The fifth restaurant I clicked through to, the Rajdoot Tandori wasn't the best I've ever come across, to start with it asked me to select
which restaurant I wanted (I thought I'd already done that by finding it on Google Maps by location, but apparently not).
It was a very dark design, but I'll forgive them for that seeing as the colours are "authentically" Indian...
I clicked through to the menu, again showing as a pdf, I read through looking for dishes I know I like and are usually free of dairy/wheat etc. (I have food intolerances which is why I was the one choosing the restaurant- restauranteers note- if you can't cater for us "awkward" people you might just lose bookings, in this case for 6 adults..)
I noticed an absence of beef on the menu... so I figure that's pretty authentic, aren't cows holy in India? But not sure what everyone's taste is when it comes to Indian, I decided to click throught to the next on Google Maps list..
At what point do your customers just get tired of looking for what they want?
at this point, (11pm on a Friday evening) I'm getting tired and starting somewhat to lose the will to live...
Why is it so difficult to find a nice ordinary Indian Restaurant on line?
Because local businesses simply do not know how to market themselves using the power of the magical interwebs...
What are your customers saying about you online?
The sixth restaurant website I decide to look at wasn't the next in the Google listing, but it's name caught my eye "Celebrity Restaurant".
I was about to click through when I noticed it only had 3 reviews, (the restaurant Google listed before had 6), so I clicked through to read those instead..
Oh dear... they weren't exactly glowing!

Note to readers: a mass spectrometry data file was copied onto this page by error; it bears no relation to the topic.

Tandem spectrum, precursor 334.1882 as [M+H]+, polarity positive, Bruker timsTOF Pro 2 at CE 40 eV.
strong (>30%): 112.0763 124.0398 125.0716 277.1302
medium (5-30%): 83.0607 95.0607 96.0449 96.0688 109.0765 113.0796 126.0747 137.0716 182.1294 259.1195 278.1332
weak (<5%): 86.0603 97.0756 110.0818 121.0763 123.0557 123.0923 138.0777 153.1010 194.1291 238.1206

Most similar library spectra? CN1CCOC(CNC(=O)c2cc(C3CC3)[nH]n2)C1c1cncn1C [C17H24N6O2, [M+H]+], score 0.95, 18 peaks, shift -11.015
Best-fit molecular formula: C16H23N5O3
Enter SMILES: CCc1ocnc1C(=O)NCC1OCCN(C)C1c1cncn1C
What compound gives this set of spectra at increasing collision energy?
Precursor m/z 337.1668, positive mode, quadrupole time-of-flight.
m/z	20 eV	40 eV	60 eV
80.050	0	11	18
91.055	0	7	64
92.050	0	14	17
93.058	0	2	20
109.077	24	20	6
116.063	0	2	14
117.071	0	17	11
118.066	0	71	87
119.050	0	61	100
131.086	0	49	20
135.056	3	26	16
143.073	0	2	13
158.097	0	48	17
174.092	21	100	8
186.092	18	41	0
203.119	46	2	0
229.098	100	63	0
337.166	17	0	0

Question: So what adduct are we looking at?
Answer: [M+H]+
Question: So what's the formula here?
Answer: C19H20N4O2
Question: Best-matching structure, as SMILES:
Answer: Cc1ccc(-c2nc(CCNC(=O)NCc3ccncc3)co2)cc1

I do hope the restaurant has read them, but I doubt it, very few business owners take time to find out what the customer experience has been, and even those that do listen usually justify the poor service, saying it's due to having to keep costs as low as possible...
Arranging not to be cleaning around customers as they are dining, I would consider as a basic of customer service in a restaurant, but judging from the review I read, the management don't concurr..
Comparing the Immediate Options
I start to question again whether or not I really want to continue looking at any more restaurants..
I decide to perservere and I take a quick look at the reviews from Barajee, (the seventh restaurant so far in my search), which had 6 reviews on Google+ some good, some not so good, but one that was not so good compared it to Ashas, which is a michelin restaurant, so I figure it might not be all that bad...
But... and here's the thing, because their website didn't "grab" me-The decor looked old, and the copy was a mish mash of words that didn't flow, and in fact jarred my senses (I'm a word snob)- I went back to look at the Rajdoot.
(You might remember that was the FIFTH restaurant I looked at).
I looked at their images, they were small but I really liked the definite authentic India feel of it, much more Indian, as apposed to the traditional "British Indian" restaurant we're more
And that's when I decided I would search no further...
I'd seen all the options I wanted to, I had now made my decision- the Rajdoot was the best of what was easily searchable..
It wasn't the restaurant with the best website, or the best food, or the best customer reviews that I chose, it was the restaurant with the things that best suited our requirements: